The implementation of such process control can be made clearer by use of an example. The use of this example, however, in no way precludes other control implementations using the above mentioned measurements. In this example, it is assumed that nickel oxide is the metal oxide and is fed only from metal waste source 32. Iron is the first reducing agent, carbon is the second reducing agent, and the flow of nickel oxide into the bath is governed by other factors (e.g. set at a fixed rate, set by another control loop, etc.). Referring to the Figure, the nickel oxide content of the stream directed from metal waste source 32 is measured using X-ray fluorescence spectrometer 108, and the rate of flow of the stream is measured with flow meter 109. These measurements are fed into control block 122 which manipulates, in a feed forward manner, the flow rate of carbon in stream 46 to maintain it at a desired ratio with respect to the rate of nickel oxide addition in waste stream 32. Manipulation is achieved by using valve 110 to adjust the flow.

This feedforward loop responds quickly to changes in the nickel oxide waste rate and can maintain optimal carbon waste rates for a short time, but is inadequate for maintaining necessary operating conditions over long durations. To achieve long term operation at desired conditions, the bath is sampled using Minco sampler 112 in sampling lance 114 to obtain samples. Iron oxide content is measured using OES and ICP 116. This measurement is fed into a computer control block 118 which, when FeO concentrations are at unacceptable levels, adjusts the ratio setpoint parameter of control block 122 to maintain long term operation at desired conditions. The implementation of control blocks 118 and 122 are based on dynamic models of the process, and can be accomplished by those skilled in the art.

Off-gas formed in the reaction zone can include at least one of the reaction products formed by chemically reducing the second metal oxide with the second reducing agent. For example, reaction of a second metal oxide with carbon, as the second reducing agent, can cause formation of carbon monoxide gas. The carbon monoxide gas is released from molten metal bath 94 into gas layer 98 and becomes a component of the off-gas. Other components of off-gas formed in reactor 12 can include hydrogen gas, water, etc. formed by chemical transformation of other components of the metal-containing composition, such as organic compounds.

Off-gas formed in reactor 12 is conducted from the reaction zone through off-gas outlet 20 to heat exchanger 60. The off-gas is cooled in heat exchanger 60 by conducting the off-gas through off-gas side 62 of heat exchanger 60 and by directing a suitable cooling medium through a coolant side 68 of heat exchanger 60. The off-gas is conducted into heat exchanger 60 through off-gas inlet 64 and then through off-gas outlet 66. The coolant is directed from coolant source 76 through coolant inlet 70 of heat exchanger 60 by a suitable means, such as by use of a pump, not shown. The coolant is directed through the coolant side 68 of heat exchanger 60, thereby cooling the off-gas, and is then directed out of heat exchanger 60 through coolant outlet 72. The coolant is conducted through heat exchanger 60 at a rate sufficient to cool the off-gas to a temperature suitable for subsequent formation of a liquid composition from the cooled off-gas. In one embodiment, the off-gas is cooled to a temperature below about 500° C.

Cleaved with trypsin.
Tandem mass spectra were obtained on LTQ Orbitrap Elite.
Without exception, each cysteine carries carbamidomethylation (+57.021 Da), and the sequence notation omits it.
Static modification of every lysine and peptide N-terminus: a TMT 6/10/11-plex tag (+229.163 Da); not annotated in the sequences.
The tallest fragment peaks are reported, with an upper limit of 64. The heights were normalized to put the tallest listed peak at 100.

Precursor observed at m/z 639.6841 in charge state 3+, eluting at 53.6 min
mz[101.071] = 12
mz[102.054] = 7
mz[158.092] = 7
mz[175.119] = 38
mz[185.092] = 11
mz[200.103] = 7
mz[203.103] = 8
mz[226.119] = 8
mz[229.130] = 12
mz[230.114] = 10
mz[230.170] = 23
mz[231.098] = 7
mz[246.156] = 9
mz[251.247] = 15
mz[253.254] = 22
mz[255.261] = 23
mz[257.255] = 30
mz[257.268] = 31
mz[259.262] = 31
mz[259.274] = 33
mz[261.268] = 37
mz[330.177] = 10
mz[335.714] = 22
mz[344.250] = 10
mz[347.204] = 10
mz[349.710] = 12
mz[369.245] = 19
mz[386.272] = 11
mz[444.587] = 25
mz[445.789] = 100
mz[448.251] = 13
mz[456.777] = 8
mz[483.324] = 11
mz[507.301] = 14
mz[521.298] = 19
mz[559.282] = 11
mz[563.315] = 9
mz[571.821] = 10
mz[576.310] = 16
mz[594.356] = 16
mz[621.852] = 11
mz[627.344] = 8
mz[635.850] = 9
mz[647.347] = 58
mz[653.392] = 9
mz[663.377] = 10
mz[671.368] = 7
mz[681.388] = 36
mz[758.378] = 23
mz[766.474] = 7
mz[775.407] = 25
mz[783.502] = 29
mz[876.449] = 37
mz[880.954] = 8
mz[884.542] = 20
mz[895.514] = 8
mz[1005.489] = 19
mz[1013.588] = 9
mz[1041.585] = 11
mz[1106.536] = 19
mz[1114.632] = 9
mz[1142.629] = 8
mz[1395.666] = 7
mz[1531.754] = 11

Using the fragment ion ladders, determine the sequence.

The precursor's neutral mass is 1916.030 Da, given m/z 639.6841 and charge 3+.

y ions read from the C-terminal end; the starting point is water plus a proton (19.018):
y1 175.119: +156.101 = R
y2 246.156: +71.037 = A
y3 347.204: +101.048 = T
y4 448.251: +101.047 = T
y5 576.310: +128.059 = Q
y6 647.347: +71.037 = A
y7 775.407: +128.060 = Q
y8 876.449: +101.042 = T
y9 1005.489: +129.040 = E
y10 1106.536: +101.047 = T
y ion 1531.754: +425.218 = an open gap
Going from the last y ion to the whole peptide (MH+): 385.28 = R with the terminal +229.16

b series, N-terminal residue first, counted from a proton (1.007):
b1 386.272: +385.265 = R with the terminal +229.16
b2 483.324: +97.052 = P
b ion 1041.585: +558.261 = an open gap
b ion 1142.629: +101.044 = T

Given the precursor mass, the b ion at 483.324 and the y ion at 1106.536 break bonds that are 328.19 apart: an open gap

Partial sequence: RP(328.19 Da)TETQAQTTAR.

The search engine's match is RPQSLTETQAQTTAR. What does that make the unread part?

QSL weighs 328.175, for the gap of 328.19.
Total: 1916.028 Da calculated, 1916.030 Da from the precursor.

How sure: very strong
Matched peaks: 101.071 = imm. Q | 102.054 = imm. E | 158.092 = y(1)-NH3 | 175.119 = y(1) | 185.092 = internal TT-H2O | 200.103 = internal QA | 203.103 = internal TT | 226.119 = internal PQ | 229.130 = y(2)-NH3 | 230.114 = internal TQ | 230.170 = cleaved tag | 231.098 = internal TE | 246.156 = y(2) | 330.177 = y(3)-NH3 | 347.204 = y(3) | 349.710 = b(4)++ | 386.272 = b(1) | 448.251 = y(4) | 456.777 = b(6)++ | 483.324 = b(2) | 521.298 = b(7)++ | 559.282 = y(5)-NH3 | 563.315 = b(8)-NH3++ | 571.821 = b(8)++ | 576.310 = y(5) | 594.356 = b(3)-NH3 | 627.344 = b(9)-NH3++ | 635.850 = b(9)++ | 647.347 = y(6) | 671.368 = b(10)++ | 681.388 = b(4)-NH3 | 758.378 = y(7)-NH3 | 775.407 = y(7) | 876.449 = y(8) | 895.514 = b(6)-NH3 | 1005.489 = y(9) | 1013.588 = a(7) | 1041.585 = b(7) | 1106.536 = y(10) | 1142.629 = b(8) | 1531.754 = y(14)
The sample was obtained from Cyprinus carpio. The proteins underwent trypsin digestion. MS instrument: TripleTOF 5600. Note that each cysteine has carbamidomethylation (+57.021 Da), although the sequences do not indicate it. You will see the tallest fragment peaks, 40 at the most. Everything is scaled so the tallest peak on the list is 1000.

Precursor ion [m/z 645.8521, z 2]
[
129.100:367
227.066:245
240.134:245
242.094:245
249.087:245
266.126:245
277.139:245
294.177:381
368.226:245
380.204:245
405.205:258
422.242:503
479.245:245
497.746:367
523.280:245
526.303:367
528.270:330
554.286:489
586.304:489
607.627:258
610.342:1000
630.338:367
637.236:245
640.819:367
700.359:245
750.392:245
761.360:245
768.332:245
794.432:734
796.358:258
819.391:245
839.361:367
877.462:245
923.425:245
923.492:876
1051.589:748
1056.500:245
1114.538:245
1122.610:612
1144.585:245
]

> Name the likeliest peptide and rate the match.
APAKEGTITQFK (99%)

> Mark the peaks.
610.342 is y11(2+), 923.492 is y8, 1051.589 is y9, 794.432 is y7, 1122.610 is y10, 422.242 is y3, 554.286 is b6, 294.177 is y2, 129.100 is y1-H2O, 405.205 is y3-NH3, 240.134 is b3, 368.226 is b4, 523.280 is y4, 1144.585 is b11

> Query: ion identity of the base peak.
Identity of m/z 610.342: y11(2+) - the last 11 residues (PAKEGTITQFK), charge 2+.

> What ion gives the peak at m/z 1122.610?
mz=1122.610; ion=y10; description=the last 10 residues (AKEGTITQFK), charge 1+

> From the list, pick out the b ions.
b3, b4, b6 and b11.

The off-gas is directed out of off-gas outlet 66 to scrubber 78 in order to expose the off-gas to conditions sufficient to remove at least one component from the off-gas for further processing, such as return to reactor 12 or for treatment in an additional reactor, not shown. Examples of methods for treatment of the off-gas, including separation and processing of components of the off-gas, are disclosed in U.S. Pat. No. 5,177,304, the teachings of which are included herein by reference. In those cases where the off-gases contain volatile readily reducible metals such as zinc, mercury and cadmium, the gases can be directed to a condenser and recovered by condensation. The gaseous metal vapors can be condensed and the liquid metal and alloys can be tapped in a suitable manner, such as by scrubbing. Optionally, material that accumulates at the condenser can be recycled to the reaction zone. The nonvolatile metals can be tapped as an alloy or ferrous alloy from the iron bath. Also, carbon monoxide can be a recoverable product of the method.

Metal recovery of non-volatile metals may be particularly advantageous in this invention where the principal metal of the waste, the first metal oxide, is the same as the bath metal, thereby affording a bath enriched in a recoverable metal. For example, molten copper can be employed as the bath metal for recovery of copper metal from waste streams highly enriched in the oxides of copper. In those cases where the free energy of formation of the oxide of the bath metal is higher than that of a metal contaminant present in the waste, it may be advantageous to use a sacrificial metal with a highly negative free energy of oxidation, relative to the first metal oxide.